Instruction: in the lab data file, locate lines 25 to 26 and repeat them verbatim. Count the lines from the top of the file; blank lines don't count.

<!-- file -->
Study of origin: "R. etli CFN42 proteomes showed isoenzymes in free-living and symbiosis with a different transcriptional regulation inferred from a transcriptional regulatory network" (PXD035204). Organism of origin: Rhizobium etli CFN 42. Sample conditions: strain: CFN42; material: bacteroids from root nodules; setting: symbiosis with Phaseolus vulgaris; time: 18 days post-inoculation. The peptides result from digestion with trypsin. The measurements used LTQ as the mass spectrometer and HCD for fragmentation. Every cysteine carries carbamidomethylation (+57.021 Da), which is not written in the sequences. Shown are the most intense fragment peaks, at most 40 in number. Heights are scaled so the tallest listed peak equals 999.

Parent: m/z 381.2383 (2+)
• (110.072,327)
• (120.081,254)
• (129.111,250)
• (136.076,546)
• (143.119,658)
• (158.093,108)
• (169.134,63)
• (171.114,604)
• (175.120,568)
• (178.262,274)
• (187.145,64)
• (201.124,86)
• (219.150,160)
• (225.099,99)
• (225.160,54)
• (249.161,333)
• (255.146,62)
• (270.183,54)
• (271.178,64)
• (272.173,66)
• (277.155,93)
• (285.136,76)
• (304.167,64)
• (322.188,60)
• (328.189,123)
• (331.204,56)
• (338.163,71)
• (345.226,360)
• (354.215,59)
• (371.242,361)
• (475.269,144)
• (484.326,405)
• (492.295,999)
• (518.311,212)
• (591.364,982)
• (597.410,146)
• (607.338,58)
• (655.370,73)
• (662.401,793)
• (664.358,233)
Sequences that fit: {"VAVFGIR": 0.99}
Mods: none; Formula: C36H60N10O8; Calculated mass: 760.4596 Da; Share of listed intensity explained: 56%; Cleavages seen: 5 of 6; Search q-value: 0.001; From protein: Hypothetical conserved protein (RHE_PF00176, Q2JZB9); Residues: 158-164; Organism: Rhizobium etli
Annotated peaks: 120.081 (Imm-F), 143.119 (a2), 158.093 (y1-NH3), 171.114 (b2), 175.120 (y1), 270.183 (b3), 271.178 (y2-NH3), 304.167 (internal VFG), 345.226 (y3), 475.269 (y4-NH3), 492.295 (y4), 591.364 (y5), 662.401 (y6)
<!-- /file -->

• (304.167,64)
• (322.188,60)